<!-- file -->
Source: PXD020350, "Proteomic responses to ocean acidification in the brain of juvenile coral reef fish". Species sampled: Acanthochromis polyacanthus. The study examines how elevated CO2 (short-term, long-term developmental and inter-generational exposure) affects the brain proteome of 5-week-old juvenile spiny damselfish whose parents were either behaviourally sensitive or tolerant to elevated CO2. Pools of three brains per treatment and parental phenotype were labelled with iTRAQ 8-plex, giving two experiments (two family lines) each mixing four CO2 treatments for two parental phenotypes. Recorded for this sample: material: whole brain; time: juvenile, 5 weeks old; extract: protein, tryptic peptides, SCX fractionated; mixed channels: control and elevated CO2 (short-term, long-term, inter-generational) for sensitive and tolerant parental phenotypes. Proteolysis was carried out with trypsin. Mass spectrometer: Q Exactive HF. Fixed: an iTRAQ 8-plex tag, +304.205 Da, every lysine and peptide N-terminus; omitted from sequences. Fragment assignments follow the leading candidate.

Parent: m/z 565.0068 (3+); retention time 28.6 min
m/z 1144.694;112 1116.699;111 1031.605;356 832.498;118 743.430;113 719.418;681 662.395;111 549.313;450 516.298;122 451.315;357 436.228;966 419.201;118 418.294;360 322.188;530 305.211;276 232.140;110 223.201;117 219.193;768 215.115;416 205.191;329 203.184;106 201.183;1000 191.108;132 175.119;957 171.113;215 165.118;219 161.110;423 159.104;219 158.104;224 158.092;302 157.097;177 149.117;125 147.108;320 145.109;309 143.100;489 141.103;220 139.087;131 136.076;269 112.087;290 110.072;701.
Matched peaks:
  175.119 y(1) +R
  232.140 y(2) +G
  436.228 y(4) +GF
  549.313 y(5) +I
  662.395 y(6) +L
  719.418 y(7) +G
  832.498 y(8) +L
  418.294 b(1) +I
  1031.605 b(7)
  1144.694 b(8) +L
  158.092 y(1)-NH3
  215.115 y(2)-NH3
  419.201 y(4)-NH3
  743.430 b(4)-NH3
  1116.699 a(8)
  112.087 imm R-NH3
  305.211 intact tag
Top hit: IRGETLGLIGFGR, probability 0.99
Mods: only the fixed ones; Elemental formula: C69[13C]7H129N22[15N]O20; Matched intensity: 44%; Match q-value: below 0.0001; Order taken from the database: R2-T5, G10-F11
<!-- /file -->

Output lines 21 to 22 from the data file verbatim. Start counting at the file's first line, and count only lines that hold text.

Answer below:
  305.211 intact tag
Top hit: IRGETLGLIGFGR, probability 0.99